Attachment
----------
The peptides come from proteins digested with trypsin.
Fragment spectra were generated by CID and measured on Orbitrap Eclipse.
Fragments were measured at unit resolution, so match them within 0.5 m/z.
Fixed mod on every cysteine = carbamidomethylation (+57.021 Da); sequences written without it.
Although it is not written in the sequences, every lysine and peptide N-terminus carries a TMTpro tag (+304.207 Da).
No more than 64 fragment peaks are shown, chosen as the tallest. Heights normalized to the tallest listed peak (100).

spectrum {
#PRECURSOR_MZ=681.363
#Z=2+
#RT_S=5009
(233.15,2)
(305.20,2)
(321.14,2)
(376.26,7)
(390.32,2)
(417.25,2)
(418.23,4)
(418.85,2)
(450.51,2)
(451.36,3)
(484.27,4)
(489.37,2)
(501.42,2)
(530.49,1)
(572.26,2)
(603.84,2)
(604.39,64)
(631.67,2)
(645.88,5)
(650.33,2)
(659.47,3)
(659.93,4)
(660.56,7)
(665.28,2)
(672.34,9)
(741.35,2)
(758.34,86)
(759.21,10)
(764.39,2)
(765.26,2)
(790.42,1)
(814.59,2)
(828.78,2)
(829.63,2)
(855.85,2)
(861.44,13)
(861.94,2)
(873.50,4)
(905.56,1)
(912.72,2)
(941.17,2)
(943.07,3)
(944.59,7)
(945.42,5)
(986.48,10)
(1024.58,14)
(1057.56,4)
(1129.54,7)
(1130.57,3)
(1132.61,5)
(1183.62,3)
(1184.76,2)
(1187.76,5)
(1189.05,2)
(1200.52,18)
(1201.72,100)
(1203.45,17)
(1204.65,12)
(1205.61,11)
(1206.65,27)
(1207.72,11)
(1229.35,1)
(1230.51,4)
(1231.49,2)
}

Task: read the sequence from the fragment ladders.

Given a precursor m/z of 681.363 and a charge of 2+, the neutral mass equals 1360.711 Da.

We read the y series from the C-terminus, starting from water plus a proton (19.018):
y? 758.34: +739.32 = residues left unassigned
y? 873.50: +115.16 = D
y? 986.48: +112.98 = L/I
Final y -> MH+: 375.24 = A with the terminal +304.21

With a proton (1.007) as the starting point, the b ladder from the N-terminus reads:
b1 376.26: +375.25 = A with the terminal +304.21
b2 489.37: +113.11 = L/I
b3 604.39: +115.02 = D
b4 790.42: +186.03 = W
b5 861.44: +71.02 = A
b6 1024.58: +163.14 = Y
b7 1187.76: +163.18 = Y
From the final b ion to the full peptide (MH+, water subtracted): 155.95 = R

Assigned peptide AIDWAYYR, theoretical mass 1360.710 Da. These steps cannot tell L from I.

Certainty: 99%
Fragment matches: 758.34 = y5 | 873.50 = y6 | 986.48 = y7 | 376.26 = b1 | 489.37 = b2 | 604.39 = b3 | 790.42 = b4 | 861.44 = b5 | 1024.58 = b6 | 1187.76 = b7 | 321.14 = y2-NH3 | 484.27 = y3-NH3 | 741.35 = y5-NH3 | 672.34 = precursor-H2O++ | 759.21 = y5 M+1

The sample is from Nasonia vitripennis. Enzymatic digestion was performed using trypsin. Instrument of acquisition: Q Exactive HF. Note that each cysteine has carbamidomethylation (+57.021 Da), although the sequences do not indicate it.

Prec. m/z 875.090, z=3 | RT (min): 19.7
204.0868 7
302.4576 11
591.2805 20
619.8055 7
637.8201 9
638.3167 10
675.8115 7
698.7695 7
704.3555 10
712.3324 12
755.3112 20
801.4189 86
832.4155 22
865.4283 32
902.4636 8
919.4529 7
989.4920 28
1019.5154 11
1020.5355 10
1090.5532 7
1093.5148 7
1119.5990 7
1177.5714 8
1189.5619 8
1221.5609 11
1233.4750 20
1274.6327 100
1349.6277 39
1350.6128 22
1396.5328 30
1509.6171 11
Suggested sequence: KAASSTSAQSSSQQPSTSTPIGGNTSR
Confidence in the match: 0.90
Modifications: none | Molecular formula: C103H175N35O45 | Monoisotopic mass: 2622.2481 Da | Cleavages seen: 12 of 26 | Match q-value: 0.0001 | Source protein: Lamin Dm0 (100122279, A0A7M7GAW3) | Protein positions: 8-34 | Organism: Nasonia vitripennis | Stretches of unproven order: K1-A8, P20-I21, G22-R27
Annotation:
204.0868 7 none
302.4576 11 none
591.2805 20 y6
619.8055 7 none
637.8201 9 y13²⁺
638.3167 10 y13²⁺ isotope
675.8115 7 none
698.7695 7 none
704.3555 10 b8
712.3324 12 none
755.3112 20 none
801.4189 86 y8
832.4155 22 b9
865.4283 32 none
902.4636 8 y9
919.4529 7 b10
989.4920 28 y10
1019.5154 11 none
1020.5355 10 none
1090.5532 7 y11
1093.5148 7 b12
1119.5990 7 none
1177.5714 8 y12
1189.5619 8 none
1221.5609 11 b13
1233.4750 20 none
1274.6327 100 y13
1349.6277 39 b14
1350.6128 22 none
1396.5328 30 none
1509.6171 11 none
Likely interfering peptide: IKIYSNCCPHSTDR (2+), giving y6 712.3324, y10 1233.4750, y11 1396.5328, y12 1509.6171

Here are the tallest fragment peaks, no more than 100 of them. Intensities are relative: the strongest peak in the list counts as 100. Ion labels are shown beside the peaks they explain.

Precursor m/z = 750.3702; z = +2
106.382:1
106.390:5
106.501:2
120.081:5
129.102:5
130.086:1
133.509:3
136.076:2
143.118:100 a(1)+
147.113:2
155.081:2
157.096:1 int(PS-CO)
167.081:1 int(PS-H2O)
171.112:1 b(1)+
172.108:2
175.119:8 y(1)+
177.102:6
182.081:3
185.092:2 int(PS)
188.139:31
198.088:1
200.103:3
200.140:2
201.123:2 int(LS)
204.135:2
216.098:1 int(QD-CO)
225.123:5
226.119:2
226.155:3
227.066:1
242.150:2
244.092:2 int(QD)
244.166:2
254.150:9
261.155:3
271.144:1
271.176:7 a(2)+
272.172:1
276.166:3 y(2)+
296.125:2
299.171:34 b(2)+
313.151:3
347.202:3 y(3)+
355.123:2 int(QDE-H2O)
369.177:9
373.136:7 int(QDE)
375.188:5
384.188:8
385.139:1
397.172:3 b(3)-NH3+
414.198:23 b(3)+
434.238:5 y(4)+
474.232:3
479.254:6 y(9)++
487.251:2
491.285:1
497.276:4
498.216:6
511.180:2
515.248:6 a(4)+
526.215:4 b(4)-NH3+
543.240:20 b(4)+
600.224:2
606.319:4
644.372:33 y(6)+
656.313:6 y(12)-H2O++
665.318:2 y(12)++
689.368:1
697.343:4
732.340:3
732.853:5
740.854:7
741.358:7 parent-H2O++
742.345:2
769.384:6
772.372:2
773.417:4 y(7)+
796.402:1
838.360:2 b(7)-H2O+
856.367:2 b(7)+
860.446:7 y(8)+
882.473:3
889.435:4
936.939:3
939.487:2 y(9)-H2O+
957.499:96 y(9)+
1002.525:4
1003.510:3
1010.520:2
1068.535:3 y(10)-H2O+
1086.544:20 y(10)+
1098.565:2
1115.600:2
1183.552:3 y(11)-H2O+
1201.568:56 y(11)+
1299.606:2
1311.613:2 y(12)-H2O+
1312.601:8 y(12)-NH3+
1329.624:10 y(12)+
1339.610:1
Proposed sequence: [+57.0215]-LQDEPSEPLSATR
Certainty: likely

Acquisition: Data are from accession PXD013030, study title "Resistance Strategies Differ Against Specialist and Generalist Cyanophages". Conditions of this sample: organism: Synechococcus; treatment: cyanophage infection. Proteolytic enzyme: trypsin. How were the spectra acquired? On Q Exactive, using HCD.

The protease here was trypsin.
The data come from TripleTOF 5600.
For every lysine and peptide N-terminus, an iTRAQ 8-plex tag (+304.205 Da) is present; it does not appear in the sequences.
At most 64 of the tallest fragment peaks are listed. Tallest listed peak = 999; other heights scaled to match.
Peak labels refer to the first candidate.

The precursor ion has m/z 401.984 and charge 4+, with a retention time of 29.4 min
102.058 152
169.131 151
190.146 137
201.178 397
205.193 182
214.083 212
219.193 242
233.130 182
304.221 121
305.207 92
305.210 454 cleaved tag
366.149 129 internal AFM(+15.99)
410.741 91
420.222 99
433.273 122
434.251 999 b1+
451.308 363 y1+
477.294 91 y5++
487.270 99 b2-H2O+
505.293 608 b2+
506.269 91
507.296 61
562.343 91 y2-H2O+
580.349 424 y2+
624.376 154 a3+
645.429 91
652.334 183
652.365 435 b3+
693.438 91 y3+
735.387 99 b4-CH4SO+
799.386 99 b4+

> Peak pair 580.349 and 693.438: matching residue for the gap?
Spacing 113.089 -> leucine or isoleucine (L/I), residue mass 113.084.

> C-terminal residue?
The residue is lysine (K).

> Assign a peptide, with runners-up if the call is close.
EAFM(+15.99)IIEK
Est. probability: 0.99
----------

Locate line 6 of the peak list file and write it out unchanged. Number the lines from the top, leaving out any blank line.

No more than 64 fragment peaks are shown, chosen as the tallest. Heights normalized to the tallest listed peak (100).